Alternatively, one could place an image 20 on layer 12 of composite 10 and then transfer layer 12 with image 20 to a substrate 22 to become layer 18, image 20, and substrate 22 as seen in FIG. 2. In this embodiment method, one can use an electrostatic imaging transfer process such as the Scotchprint™ Electronic Imaging system and electrostatic imaging paper, such as No. 8601 image transfer paper, both commercially available from 3M Company, to place a 4-color toner image from the paper on layer 12, after which the imaging paper is pealed away leaving image 20 on layer 12 for transfer to a desirable durable film.

USEFULNESS OF THE INVENTION

Use of layer 18 provides abrasion and ultraviolet light protection to image 20 and substrate 22.

Abrasivity for layer 18 of the present invention before the image 20 wears away ranges from about 100 to about 400 cycles with CS-10 abrasion wheels commercially available from Taber Industries of Tonowanda, N.Y. and preferably from about 200 to about 400 cycles, depending the type of substrate used.

Layer 18 provides protection to image 20 and substrate 22 without detracting from the appearance of the image. Layer 18 is optically transparent.

Layer 18 can have an adhesion to image 20 and substrate 22 according to a "pass/fail" standard. Adhesion of layer 18 to image 20 and substrate 22 can be measured according to a pass/fail "Tape Snap Adhesion Test" described as follows: After 48 hours after lamination of layer 18 to substrate 22, a 50 cm by 25 cm strip of adhesive tape (No. 8403 brand adhesive tape from 3M Company) is applied to layer 18. The tape is then pulled back at a 180° angle at 25 cm/sec speed and 22 kg (10 lbs.) force. Passing the test means that layer 18 remains entirely on substrate 22; failure is removal of some of layer 18 from image 20 and substrate 22.

Further embodiments of the invention are described in the following examples.

EXAMPLES

Several examples were prepared according to the conditions described in Table 1 and tested using the Tape Snap Adhesion Test, as described above, with results reported in Table 2.

The vinyl chloride resin used was VYHH resin; the acrylic resin was B-82 resin; the plastieizer was 13 weight percent of Vikoflex 7170; and the stabilizer was 1.6 weight percent Tinuvin 1130 and 292 for each of Examples 1-9.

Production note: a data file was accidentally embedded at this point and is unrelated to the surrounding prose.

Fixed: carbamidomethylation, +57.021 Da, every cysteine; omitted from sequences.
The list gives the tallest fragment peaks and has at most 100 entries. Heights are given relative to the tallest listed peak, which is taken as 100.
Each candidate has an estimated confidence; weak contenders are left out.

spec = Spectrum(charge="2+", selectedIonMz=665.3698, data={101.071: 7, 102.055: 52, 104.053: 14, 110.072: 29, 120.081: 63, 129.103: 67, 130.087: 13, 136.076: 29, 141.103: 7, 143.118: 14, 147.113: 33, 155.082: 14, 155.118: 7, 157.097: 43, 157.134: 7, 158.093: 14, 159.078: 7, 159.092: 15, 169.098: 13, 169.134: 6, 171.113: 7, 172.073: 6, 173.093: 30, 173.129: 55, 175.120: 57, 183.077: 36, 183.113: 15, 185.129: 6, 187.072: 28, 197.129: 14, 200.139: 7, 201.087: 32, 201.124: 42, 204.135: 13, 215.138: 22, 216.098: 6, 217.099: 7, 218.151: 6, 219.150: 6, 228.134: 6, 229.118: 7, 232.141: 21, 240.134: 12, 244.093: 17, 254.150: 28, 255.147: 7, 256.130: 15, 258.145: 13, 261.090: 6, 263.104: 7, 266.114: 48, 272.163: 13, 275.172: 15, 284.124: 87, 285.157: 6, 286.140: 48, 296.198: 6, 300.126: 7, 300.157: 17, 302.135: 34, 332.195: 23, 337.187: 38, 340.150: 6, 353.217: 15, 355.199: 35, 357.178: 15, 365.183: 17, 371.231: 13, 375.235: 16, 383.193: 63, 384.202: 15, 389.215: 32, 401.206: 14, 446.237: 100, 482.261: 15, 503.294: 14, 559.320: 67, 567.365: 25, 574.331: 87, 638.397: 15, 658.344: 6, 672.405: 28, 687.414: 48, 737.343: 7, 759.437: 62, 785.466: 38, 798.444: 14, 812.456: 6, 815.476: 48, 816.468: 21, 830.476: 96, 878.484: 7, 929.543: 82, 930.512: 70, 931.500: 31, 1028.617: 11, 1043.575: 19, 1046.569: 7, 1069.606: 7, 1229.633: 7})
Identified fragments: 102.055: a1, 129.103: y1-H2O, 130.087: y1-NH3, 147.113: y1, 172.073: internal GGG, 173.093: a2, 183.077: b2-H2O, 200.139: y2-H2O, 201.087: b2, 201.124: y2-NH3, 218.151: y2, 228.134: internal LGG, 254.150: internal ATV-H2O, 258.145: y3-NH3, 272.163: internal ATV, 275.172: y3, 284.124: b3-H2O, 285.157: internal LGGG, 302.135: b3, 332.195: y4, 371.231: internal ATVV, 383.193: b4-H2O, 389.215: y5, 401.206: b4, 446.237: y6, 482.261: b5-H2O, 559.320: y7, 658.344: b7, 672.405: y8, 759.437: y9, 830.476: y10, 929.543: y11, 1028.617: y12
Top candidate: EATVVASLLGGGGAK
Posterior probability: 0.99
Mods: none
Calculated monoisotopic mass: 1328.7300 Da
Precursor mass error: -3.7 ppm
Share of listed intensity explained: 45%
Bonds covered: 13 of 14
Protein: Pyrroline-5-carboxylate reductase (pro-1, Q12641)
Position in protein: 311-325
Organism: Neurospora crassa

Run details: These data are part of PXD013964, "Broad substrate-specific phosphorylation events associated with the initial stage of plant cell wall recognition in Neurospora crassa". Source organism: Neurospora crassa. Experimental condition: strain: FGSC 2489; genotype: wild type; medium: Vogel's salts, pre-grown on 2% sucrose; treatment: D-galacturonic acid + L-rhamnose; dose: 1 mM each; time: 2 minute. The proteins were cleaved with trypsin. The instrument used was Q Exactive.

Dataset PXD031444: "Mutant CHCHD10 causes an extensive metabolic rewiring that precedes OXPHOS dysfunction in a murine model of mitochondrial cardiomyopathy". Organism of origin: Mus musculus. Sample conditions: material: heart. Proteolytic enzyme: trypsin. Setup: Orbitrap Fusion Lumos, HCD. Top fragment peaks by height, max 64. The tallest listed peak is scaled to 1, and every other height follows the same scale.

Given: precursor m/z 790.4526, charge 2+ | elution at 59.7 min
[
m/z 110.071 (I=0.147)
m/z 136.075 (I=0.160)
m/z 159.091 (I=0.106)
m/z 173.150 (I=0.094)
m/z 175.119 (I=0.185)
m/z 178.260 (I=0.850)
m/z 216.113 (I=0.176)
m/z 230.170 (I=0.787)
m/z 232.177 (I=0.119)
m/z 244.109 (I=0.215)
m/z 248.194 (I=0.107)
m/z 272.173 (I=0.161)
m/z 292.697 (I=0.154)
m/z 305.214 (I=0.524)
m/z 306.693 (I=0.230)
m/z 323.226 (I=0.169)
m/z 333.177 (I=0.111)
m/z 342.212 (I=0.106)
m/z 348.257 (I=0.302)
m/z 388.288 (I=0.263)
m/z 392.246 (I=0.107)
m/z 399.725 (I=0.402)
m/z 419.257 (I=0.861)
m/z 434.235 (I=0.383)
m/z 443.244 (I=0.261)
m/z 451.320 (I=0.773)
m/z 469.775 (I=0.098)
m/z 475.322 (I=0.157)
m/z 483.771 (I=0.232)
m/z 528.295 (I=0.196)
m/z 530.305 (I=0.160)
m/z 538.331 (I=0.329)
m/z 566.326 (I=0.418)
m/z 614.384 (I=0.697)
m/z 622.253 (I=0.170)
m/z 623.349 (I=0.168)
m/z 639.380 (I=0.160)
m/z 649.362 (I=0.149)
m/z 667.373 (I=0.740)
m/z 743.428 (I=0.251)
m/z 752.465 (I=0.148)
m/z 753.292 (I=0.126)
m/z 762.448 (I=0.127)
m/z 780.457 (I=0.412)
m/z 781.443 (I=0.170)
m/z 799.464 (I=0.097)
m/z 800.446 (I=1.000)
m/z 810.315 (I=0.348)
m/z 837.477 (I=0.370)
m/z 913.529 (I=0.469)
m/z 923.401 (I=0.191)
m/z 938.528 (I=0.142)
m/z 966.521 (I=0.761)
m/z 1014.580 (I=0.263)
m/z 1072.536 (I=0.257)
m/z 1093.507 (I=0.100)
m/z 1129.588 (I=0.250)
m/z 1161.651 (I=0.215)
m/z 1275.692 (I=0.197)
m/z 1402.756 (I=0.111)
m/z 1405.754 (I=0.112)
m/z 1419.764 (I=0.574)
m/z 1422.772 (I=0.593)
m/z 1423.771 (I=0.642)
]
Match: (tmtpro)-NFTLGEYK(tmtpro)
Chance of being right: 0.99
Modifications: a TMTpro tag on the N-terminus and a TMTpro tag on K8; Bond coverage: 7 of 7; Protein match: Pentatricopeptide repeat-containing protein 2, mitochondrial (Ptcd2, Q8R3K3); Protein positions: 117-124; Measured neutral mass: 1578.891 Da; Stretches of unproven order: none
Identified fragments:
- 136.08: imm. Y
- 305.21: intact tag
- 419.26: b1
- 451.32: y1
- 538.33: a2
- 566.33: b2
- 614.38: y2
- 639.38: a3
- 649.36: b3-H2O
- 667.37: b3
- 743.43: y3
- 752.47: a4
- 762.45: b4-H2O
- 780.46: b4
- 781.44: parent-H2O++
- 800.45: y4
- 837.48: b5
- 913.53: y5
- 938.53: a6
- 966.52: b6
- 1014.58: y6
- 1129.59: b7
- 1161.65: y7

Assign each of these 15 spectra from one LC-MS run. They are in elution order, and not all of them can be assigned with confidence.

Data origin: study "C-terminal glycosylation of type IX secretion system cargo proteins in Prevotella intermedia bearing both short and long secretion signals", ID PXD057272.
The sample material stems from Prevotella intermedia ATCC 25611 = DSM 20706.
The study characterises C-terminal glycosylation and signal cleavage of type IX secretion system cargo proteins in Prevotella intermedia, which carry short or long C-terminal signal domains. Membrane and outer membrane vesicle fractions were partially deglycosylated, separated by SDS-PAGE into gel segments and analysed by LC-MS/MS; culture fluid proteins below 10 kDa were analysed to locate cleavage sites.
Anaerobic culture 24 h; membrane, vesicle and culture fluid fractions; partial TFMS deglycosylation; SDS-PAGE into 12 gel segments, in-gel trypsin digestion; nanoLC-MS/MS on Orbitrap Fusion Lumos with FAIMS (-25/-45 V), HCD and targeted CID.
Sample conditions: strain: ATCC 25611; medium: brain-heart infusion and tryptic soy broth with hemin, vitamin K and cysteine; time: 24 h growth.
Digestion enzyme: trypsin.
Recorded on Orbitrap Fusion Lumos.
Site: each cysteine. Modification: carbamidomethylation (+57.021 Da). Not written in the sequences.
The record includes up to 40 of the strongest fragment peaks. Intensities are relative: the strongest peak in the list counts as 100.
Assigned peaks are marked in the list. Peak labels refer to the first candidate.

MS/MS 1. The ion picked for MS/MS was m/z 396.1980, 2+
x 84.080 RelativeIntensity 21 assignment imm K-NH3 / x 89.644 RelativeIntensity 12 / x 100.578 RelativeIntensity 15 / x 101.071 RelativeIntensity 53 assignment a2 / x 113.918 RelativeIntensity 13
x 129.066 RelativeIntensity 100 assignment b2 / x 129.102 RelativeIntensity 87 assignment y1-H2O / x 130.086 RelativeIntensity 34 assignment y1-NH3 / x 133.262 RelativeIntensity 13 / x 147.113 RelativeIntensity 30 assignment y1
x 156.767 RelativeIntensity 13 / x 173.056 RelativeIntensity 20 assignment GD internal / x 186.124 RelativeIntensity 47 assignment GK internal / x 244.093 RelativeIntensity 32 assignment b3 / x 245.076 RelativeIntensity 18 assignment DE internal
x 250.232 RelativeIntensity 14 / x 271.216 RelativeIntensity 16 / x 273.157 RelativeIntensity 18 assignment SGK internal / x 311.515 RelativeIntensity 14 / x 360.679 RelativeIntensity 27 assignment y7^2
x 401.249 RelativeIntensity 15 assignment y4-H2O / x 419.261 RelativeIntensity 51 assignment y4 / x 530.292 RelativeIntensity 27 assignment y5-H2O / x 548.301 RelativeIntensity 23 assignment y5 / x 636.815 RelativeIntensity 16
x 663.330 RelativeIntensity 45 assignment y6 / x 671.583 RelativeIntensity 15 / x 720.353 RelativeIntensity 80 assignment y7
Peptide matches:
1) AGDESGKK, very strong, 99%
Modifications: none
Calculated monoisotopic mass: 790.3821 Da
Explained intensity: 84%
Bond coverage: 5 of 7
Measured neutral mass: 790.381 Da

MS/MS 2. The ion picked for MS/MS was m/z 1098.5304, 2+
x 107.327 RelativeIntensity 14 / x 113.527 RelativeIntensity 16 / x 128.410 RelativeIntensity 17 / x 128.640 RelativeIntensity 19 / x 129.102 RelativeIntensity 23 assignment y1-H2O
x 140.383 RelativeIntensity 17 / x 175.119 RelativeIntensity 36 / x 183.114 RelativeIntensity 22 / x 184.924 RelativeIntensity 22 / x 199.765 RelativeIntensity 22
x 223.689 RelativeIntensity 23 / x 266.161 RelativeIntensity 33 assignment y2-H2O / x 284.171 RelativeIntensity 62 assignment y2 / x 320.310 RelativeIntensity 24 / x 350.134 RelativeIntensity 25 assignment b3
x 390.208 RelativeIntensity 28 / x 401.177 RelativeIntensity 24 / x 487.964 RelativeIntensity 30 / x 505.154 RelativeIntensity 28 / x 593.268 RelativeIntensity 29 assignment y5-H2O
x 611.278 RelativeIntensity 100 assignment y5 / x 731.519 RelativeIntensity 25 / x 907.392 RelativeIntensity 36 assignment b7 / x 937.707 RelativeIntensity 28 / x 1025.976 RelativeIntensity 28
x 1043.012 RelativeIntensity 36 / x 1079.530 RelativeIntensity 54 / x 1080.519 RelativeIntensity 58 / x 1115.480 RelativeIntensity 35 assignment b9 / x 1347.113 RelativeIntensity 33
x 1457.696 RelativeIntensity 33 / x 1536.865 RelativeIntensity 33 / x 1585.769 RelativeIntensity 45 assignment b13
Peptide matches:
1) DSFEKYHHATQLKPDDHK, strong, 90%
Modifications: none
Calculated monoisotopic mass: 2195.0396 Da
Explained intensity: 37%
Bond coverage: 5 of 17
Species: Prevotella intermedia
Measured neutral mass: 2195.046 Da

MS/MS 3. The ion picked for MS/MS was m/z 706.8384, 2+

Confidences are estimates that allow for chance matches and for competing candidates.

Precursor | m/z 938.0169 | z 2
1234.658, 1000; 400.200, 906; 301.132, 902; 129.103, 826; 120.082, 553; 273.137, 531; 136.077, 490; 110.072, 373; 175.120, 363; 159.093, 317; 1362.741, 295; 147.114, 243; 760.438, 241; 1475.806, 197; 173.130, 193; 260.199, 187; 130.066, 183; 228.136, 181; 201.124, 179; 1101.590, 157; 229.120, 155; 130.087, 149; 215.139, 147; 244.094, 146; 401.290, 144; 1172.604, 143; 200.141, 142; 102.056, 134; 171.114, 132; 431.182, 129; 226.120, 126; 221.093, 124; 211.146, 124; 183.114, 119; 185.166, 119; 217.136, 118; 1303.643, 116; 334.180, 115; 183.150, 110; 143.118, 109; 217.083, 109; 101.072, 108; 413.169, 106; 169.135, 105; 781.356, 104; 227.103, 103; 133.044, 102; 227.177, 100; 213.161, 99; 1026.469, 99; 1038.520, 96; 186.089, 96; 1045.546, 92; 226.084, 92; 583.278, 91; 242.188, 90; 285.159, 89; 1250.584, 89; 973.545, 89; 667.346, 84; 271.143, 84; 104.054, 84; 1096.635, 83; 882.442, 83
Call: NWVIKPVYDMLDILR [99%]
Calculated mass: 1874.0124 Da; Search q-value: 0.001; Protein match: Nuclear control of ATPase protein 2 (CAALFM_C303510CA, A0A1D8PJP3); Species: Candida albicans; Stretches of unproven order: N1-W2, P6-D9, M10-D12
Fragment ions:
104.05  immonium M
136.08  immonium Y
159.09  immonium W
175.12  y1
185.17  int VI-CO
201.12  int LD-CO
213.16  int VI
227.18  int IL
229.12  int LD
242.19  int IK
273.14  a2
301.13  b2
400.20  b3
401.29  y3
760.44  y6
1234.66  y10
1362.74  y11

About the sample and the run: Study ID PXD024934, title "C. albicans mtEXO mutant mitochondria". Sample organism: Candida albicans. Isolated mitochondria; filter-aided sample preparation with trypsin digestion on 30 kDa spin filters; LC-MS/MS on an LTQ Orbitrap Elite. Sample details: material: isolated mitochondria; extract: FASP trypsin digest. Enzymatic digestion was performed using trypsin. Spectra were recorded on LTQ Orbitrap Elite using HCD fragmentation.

TABLE 1
______________________________________
Formulation of Layer 12 Acrylic Vinyl Example (Wt. %) (Wt. %)
______________________________________

1 33 49
2 33 49
3 9 72
4 9 72
5 27 55
6 15 67
7 15 67
8 21 61
9 16 65
______________________________________

Each of nine sets of Examples 1-9 were coated on release liners 14 to provide layers 12 having calipers of 0.076 mm, 0.102 mm, and 0.127 mm and then transferred to substrate 22 at 76° C., 82° C., and 88° C. The Tape Snap Adhesion Test was then conducted 100 times using different strips of tape on different parts of layer 18.

TABLE 2
__________________________________________________________________________
Tape Snap Adhesion Test (% Pass) 76° C. 76° C. 76° C. 82° C. 82° C. 82° C. 88° C. 88° C. 88° C. Example 0.076 mm 0.102 mm 0.127 mm 0.076 mm 0.102 mm 0.127 mm 0.076 mm 0.102 mm 0.127 mm
__________________________________________________________________________

1 -- -- -- -- -- -- Pass Pass Pass
2 99 95 90 99 99 98 Pass Pass Pass
3 0 0 0 95 99 90 Pass Pass Pass
4 10 99 0 80 90 95 Pass Pass Pass
5 80 80 50 99 99 Pass Pass Pass Pass
6 0 50 30 99 99 99 Pass Pass Pass
7 0 0 0 95 95 10 Pass Pass Pass
8 10 20 10 99 99 99 Pass Pass Pass
9 30 50 0 98 99 99 Pass Pass Pass
__________________________________________________________________________

Reliable results for a 76° C. transfer temperature are found with at least a 0.076 mm caliper layer having a formulation of at least 27 wt. % acrylic resin. Reliable results for a 82° C. and 88° C. transfer temperature are found with at least a 0.076 mm caliper layer having a formulation of at least 9 wt. % acrylic resin.

The invention has not been limited to the described embodiments. The claims of the invention follow.